|Topic Review (Newest First)|
|10-18-2008 01:02 PM|
|sailingdog||Actually for wet cells, in hot summer conditions, self-discharge can be as high as 1% per day...|
|10-18-2008 12:29 PM|
Waltsn...very nice spread sheet. I hope others here download it and use it to plan their systems out. Thanks.
The only quibble I have with the sheet is that you do not account for the self discharge of the batteries which can be as high as 1/2% per day with flooded batteries. In a winter storage or longer disuse situation, this becomes rather critical but cn be ignored for boats used every couple of weeks.
|10-18-2008 10:01 AM|
My boat sits on a trailer and gets used typically one day per week and about once per summer for four or five days in a row. The electrical and power use is probably similar to your mooring. I did an xls spread sheet of my power generation and use - its here:
The spread sheet tells me two things - can my 20 watt solar panel supply all my needs during the summer if I just use the boat one day per week (it does) and if I have fully charged batteries, how many days will my battery charge last.
FYI, the 20 watt solar panel has a charge regulator and I leave the batteries in the boat all winter. The place where the boat lives (in Colorado) is close to a lake which gets up to three feet of ice on it during the winter. I havnt had any issue with batteries doing this for five years now.
|10-18-2008 09:16 AM|
Originally Posted by brak View Post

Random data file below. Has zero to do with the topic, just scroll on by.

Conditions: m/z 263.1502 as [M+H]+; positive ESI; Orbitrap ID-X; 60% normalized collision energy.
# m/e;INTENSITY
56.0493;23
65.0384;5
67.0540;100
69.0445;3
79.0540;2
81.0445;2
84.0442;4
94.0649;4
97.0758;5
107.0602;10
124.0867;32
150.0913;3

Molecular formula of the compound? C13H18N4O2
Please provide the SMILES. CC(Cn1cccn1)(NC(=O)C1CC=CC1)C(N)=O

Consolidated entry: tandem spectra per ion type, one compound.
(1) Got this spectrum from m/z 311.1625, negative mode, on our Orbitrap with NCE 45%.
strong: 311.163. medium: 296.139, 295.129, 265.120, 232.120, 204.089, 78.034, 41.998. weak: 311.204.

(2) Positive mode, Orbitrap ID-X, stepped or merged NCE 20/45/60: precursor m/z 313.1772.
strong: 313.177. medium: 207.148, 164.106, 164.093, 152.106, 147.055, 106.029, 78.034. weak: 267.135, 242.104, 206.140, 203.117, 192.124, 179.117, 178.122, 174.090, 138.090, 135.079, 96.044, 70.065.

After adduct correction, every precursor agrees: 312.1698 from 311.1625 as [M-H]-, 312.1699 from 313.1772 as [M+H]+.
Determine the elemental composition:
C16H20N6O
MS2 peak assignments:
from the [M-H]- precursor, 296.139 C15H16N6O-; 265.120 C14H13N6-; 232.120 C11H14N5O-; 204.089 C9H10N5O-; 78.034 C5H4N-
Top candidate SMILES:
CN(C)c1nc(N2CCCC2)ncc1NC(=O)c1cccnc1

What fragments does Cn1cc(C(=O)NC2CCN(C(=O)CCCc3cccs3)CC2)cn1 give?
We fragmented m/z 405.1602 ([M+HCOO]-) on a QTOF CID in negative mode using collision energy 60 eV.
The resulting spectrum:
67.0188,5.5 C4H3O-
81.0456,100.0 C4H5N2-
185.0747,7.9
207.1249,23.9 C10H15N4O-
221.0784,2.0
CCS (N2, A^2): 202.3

brak, if the charger really is "Designed to maintain 12 volt batteries up to 250 amp hours...," why are you trying to maintain 500AH worth of batteries on it?
If you'd seen the worn-out old UPS I once put under load literally shoot flames out the back when its solid-state components overheated and lost it, or any of the other number of solid-state electronics I've seen burst into flames over the years, you'd understand why I shun such conditions.
|10-18-2008 06:30 AM|
IIRC, ICP made those small regulators for just this purpose.
Originally Posted by sailboy21 View Post
|10-18-2008 01:37 AM|
Originally Posted by particlepood View Post
Anyways, here is how I keep things topped up w/o shorepower.
ICP 10 Amp regulators can be had cheap, about $40 a piece. You can run two of them in parallel from one bank of solar panels to two battery banks. They work with gell-cell. Their internal circuitry protects them from reverse current. I don't know if ICP intended them to be used this way but it has been working great for me for at least 3 years. Two 55 Watt Siemens panels supply power to them, but you could get by with less. I wouldn't have invested in these for weekend use but luckily they came with the boat. Sounds like you aren't looking for loads of power. One 5 watt panel per battery would probably keep up charge with intermittent use if you live in sunny-ville.
|10-18-2008 01:06 AM|
This question has most likely been addressed here a number of times but I'll ask anyway. I'm looking for a solar system to charge a two bank of deep cycle sealed gel batteries with a regulator to avoid overcharging. The boat will be kept on a mooring so shore power is not an option and removing the batteries every weekend isn't all that appealing. The only items that will be run off them are the compass backlight, marine radio, depth sounder, cabin lights and power outlet for a blender or other such things. I have posted before and I really don't need sarcasm or offhanded remarks. So please if you have any experience or advise I would be very grateful.
|10-18-2008 12:36 AM|
|brak||And why would you think there is a bad battery?|
|10-17-2008 11:37 PM|
|badsanta||I still say you have a BAD battery, and need to test and start there first. IMOHO|
|10-17-2008 11:25 PM|
When battery charger manufacturers say battery, they generally mean one battery electrically... .not necessarily a single physical battery.
|This thread has more than 10 replies. Click here to review the whole thread.|